practitioners â€œshouldnâ€™t do this silly thing where we look at firms and say thatâ€™s a platform, thatâ€™s not a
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platform.â€ What matters, Tucker explained, is whether â€œplatform issues are important in this particular
caseâ€ to the antitrust analysis and the outcomes of the firm and the market. There was rough consensus
on the panel that triggering the new defenses the Supreme Court facilitated in Amex merely because
there is a two-sided nature to a defendantâ€™s business would be a mistake.
ï‚· â€œWe must view data as currency.â€ Roger McNamee, Elevation Partners
Several panelists drew distinctions between transactional platforms like eBay versus those that trade
services for consumer data like Google and Facebook. Roger McNamee suggested that the latter should
face more intense antitrust scrutiny because multisided platforms that trade data for services â€œuse data to
create barriers to entry for competitors, barriers to exit for consumers, and to undermine business models
of content suppliers.â€ Further, McNamee said â€œthe current antitrust modelâ€ provides these companies â€œa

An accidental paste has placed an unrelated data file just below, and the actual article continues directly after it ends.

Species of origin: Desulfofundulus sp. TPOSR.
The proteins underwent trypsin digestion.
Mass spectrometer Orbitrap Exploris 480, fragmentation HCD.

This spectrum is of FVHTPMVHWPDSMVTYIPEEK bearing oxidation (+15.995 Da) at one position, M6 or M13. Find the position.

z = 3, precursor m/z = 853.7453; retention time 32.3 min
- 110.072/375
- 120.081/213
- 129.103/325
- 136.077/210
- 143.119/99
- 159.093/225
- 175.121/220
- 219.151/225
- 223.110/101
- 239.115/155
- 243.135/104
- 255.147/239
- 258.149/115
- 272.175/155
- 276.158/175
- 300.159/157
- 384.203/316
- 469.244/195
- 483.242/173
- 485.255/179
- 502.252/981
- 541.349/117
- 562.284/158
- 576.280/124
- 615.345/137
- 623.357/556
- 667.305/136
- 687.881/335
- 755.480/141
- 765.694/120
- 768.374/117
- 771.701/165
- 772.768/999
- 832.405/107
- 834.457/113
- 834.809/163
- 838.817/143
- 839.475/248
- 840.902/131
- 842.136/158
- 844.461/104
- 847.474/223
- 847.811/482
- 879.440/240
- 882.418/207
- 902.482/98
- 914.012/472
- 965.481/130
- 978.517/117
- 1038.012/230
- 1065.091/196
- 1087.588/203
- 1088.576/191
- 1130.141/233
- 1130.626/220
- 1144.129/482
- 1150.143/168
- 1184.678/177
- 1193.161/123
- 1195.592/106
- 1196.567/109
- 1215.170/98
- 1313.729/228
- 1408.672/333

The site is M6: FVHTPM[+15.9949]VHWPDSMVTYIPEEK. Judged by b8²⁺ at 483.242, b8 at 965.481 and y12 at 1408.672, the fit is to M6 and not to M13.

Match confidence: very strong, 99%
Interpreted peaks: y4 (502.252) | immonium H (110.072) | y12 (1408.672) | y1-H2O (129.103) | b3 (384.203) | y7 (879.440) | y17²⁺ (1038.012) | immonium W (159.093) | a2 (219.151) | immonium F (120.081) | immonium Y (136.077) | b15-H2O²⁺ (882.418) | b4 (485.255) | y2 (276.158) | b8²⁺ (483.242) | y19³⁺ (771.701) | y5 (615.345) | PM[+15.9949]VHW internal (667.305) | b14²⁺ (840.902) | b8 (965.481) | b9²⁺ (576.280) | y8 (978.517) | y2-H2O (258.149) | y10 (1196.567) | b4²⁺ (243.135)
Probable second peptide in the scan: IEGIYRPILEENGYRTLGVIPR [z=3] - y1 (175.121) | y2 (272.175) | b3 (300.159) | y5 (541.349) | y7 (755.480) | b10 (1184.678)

safe harbor because consumers do not pay for their services with currency.â€
Other panelists pushed back. Dr. Steven Tadelis from the Hass School of Business at UC Berkeley
asserted â€œUnderstanding the ease of entry and multi-homing is critical to understanding the strength of
competition in these markets.â€ â€œIf youâ€™re concerned about a certain anticompetitive behavior,â€ Tadelis
said, â€œyou need to have a theory of harm, and if your theory of harm is this looks big; big makes me feel
uncomfortable; and something therefore needs to be done; thatâ€™s a problem.â€
ï‚· â€œHistory tells us that the levels of enforcement [against acquisitions of nascent competitors]